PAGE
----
Mobile ride-hailing first appeared nearly 10 years ago, when what was then known as UberCab launched and quickly became a hit among San Francisco tech workers needing a lift. Without raising a hand or saying a word, they could summon a ride by just tapping their phones. Also known as transportation network companies, providers such as Uber and Lyft have gone through rapid growth over the intervening decade and changed the way that people move around cities.
Despite providing essentially the same service as a cab, from the beginning TNCs have ardently fought being categorized as such. In addition to their legitimate advantages— lower fares, increased reach and ease of booking among them — one of the ways that TNCs have grown so big so quickly is by skirting the regulatory requirements under which traditional taxi companies have to operate.
The Power of Preemption
In most states, taxi companies are regulated by the individual cities in which they operate, so a company in Los Angeles may have different requirements for driver minimum wage, licensing and insurance than a company in Sacramento. When UberCab launched in San Francisco, the San Francisco Metro Transit Authority accused the company of running an unlicensed taxi operation and issued a cease and desist letter. UberCab dropped the “cab,” and fought back, arguing that they were simply a service to connect riders with drivers and shouldn’t be bound by taxi regulations. The SFMTA’s feud with Uber wasn’t resolved until the California Public Utilities Commission issued rules in 2013 that coined the term TNC and put the fledging companies under the state’s authority.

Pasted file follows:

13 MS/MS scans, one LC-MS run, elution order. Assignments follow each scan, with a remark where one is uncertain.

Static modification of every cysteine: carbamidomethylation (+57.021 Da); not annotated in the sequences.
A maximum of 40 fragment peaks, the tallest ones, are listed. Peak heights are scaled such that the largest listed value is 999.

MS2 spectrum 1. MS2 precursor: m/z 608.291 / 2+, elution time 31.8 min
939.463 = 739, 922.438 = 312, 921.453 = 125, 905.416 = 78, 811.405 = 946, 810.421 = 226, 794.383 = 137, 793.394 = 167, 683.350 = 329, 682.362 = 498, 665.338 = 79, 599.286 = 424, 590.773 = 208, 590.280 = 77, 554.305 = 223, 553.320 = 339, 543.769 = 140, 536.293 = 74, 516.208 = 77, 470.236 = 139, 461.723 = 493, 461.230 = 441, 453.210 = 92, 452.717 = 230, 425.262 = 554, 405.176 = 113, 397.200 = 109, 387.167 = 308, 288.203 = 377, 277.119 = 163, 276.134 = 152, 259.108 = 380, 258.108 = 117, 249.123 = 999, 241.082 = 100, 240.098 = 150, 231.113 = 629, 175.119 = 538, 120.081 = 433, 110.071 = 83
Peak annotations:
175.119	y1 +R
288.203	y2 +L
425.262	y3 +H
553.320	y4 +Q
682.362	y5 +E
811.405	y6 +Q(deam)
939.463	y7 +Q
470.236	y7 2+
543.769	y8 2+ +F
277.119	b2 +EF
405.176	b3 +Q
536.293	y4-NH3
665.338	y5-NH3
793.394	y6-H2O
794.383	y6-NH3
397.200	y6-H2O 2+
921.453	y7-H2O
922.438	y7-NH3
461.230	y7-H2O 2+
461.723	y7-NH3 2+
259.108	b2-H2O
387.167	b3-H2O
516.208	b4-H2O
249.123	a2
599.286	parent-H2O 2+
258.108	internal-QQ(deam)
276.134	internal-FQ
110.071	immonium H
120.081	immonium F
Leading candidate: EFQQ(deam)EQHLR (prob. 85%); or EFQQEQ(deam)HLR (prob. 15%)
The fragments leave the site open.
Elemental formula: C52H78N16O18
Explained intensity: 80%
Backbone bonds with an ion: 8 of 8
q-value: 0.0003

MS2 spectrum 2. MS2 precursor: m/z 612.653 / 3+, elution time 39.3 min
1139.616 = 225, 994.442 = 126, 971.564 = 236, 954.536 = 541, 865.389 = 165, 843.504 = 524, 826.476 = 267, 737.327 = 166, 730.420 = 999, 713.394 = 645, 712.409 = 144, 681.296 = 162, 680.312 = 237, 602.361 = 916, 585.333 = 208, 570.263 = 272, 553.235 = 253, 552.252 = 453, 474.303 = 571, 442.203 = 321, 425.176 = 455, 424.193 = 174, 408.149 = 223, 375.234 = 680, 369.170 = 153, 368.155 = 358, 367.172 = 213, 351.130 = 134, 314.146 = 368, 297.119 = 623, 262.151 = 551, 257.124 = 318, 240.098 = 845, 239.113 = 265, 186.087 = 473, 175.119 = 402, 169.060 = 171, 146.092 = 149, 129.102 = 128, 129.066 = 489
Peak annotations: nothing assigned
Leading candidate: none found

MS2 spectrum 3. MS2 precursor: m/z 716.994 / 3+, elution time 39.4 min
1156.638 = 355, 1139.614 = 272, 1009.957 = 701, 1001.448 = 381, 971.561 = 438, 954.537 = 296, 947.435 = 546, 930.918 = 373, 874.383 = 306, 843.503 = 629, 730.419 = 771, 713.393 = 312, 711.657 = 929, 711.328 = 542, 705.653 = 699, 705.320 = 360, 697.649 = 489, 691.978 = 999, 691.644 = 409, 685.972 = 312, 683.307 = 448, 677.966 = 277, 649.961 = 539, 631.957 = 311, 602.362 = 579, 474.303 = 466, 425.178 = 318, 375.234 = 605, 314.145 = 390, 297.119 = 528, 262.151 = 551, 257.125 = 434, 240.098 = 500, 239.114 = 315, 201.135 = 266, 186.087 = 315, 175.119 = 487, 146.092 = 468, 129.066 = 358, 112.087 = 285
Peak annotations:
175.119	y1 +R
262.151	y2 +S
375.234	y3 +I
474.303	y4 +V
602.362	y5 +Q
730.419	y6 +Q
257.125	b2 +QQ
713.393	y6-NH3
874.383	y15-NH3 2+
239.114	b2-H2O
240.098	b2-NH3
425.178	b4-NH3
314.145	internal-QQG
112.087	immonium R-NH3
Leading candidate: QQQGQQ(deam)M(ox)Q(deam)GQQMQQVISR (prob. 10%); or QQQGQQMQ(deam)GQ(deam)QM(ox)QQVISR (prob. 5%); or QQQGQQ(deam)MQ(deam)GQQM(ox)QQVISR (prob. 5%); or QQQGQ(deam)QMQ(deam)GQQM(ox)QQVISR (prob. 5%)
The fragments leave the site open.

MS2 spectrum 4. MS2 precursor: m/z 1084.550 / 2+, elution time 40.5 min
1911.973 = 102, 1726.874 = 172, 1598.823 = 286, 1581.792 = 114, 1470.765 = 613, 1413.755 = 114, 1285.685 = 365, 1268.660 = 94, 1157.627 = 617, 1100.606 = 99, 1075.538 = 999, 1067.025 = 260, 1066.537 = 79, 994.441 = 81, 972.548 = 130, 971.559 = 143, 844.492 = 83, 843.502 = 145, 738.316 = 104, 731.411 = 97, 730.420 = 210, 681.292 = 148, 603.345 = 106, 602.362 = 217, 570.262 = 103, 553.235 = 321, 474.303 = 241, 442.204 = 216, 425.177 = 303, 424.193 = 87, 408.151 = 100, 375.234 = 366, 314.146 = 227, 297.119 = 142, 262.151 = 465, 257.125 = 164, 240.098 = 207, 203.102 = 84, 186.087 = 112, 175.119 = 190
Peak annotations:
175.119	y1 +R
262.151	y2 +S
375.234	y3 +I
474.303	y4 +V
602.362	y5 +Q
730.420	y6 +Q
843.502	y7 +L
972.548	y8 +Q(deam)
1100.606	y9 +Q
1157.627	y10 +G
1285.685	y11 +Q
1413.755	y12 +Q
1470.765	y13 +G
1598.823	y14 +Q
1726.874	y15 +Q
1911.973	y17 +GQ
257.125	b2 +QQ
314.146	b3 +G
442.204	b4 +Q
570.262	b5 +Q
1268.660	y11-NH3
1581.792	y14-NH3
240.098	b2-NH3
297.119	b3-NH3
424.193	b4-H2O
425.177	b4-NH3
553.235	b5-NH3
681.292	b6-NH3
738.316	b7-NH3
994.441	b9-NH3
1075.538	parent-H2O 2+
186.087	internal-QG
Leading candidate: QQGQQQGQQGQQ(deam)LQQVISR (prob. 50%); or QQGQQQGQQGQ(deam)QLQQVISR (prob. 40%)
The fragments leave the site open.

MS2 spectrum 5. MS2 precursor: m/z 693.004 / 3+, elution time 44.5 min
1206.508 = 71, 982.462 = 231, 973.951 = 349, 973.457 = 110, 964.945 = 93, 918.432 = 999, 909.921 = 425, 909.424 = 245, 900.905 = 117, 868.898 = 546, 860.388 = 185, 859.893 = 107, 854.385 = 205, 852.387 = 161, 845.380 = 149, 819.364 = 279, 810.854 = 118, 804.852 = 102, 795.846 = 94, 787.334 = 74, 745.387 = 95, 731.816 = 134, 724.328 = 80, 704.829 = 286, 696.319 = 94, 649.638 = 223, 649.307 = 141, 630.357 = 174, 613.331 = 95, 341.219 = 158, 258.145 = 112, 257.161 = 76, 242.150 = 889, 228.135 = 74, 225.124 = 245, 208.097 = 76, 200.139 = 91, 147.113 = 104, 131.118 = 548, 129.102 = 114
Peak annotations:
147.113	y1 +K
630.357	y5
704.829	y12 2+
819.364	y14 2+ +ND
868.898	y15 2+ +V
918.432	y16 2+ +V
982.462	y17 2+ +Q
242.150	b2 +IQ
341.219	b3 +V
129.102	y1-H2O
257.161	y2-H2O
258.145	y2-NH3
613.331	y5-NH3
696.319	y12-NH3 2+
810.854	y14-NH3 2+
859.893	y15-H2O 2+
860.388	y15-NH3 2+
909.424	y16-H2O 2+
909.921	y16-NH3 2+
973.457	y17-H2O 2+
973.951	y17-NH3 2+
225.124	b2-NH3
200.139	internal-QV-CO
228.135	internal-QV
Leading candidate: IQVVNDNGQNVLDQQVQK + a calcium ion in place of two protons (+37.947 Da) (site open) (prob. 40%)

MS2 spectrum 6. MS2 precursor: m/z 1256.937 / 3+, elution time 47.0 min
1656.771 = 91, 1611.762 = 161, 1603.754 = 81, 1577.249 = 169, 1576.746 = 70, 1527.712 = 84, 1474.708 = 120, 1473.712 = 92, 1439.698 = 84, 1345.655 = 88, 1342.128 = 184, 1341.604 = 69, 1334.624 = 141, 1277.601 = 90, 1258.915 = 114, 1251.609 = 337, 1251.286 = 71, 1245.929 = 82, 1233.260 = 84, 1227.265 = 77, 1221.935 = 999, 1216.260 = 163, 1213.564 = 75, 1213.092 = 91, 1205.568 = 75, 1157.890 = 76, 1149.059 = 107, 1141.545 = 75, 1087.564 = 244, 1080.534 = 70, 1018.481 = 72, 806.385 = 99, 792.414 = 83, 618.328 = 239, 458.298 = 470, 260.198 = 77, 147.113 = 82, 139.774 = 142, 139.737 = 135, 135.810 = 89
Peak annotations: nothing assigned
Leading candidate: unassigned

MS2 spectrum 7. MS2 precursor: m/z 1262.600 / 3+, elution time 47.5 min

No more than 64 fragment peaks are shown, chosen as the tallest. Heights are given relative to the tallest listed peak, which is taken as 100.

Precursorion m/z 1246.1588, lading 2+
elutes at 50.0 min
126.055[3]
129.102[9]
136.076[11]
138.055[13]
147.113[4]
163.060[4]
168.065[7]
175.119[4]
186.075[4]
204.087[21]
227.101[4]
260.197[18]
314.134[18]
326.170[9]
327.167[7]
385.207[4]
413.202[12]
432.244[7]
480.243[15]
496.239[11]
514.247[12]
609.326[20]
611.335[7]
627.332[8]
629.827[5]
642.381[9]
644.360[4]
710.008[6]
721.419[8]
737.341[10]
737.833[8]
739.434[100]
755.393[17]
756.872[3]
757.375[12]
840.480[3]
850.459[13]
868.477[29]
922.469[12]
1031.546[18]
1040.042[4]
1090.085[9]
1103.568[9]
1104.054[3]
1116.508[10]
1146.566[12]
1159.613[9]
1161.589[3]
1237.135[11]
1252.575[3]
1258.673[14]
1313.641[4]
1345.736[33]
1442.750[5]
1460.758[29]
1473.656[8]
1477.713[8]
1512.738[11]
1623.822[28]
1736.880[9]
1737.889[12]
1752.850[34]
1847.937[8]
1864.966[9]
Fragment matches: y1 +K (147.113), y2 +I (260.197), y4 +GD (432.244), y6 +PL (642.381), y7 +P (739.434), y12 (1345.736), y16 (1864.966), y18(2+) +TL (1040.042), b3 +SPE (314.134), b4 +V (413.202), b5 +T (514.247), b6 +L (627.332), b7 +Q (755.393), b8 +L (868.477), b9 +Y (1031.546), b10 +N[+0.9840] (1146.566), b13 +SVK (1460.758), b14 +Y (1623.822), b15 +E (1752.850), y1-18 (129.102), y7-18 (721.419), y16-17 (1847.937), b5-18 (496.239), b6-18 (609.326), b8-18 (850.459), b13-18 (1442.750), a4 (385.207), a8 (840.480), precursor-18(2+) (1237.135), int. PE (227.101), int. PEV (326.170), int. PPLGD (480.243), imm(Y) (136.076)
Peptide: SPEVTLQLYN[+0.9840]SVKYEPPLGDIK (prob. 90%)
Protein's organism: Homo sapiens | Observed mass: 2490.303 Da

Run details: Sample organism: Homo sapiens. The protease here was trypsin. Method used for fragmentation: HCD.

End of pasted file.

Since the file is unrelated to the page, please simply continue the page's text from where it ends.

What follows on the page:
Uber and Lyft have had battles with local governments all over the country over issues like driver pay and working conditions, passenger safety, traffic congestions and accessibility. In response, TNCs have worked to get favorable state legislation passed that preempts local governments from being able to impose more stringent regulations.
TNCs argue that statewide regulation is necessary to avoid a patchwork of regulations for each city and town they operate in, and they’ve devoted massive resources to crafting and backing preemption laws across the country. “Uber has secured a high level of access in multiple state and city legislative processes, enabling it to draft its own bills, heavily influence the vetting, and even effectively staff elected officials on the issue,” writes the National Employment Law Project in a report on what they call “State Interference” by TNCs. The report cites a study from the National Institute for Money in State Politics that found “in 2016 Uber alone had 370 active lobbyists in 44 states across the country, dwarfing some of the largest businesses and technology companies. Together, Uber and Lyft lobbyists outnumbered Amazon, Microsoft, and Walmart combined.”
The case of Austin, Texas, serves as an example of the power of preemption. In 2016, the city of Austin passed regulations that would have required TNCs to conduct finger-print background checks on their drivers. Uber and Lyft refused, and suspended operations in Austin. To fill the transportation hole left by their departure, the city jumpstarted a nonprofit ride-hailing service called Ride Austin and welcomed smaller operators that were willing to comply with the city’s regulations. Then, the Texas legislature passed preemption legislation, effectively canceling Austin’s regulations. Uber and Lyft moved back into the city, and with price cuts and promotions, put many of the smaller operators out of business.
A Case for Regulation